Vote Leave breached electoral rules, watchdog will find – reports

A watchdog is expected to find that Vote Leave, the official Brexit campaign, breached electoral rules during the referendum, according to reports.

The campaign group’s former chief executive, Matthew Elliott, said the Electoral Commission (EC) had concluded that Vote Leave exceeded spending limits and made a donation to a group that it should not have.

However, he has accused the EC of a “huge breach of natural justice”, alleging that the watchdog had not listened to Vote Leave’s version of events.

If found guilty of breaking electoral law the campaign could be fined.

He told Sky News: “Their initial conclusion is that we have overspent, that a donation we made to another group during the course of the campaign was incorrect, we shouldn’t have made that donation.”

The EC said Vote Leave had taken an “unusual step” of going public with the findings of its draft report.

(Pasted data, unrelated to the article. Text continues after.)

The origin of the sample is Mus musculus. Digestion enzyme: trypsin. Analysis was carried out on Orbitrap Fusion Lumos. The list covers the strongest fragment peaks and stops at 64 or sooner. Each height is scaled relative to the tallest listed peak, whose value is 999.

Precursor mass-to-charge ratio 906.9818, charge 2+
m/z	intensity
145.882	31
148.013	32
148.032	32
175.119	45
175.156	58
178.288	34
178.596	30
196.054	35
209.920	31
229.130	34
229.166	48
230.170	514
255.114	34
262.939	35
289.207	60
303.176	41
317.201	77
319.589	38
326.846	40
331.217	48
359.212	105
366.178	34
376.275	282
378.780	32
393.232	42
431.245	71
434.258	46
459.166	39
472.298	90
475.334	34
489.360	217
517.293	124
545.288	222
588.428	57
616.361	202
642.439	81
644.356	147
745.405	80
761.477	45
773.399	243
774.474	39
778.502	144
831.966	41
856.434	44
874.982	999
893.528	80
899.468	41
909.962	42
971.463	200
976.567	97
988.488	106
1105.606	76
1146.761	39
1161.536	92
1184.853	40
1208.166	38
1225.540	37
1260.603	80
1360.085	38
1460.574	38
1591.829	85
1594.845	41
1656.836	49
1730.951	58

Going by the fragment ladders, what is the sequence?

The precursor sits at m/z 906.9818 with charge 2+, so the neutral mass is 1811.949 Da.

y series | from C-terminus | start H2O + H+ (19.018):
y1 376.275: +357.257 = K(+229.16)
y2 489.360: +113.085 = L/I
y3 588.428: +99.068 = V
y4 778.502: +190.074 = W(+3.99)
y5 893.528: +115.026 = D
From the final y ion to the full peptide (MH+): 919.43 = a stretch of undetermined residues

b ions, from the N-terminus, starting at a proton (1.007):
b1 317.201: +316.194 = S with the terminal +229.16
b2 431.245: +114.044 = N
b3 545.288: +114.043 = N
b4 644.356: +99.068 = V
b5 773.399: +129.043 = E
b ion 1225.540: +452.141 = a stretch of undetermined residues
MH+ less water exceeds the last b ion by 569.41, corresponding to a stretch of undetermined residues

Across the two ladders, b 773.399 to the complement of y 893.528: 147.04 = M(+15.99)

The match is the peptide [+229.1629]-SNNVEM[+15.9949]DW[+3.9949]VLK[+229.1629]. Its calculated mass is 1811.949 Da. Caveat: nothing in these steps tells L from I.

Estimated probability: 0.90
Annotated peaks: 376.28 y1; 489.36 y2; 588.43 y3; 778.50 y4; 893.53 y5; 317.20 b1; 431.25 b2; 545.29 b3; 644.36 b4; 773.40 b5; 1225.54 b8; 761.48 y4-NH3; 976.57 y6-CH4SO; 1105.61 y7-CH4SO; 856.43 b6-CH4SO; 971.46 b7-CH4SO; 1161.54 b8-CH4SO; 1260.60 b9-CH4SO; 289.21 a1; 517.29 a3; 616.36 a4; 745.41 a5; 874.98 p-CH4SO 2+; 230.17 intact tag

Allegations against the official Brexit campaign centre on a donation of almost £680,000 made by the campaign to a youth Brexit group called BeLeave.

It is alleged the money was actually used for the benefit of Vote Leave, to pay data firm Aggregate IQ for targeted messaging services.

If this cash was recorded as Vote Leave expenditure, it would take the campaign’s spending over the £7m limit, raising the prospect that electoral law had been breached.

The allegations come from information provided by whistleblowers including Christopher Wylie and Shahmir Sanni.

Wylie worked for Cambridge Analytica, the data firm at the centre of the Facebook privacy scandal, while Sanni worked with Vote Leave.

Elliott told Sky News: “(The EC) listened to these, quite frankly marginal characters who came out in March, and listened to their stories, but haven’t had evidence from Vote Leave side of things.

“I think it is a huge breach of natural justice that they haven’t wanted to listen to our opinions and our story and we were the people running the campaign.”

An EC spokesman said: “The commission has concluded its investigation and having reached initial findings provided Vote Leave with a 28-day period to make any further or new representations. That period ended on Tuesday 3 July.

“The unusual step taken by Vote Leave in sharing its views on the Electoral Commission’s initial findings does not affect the process set out in law.”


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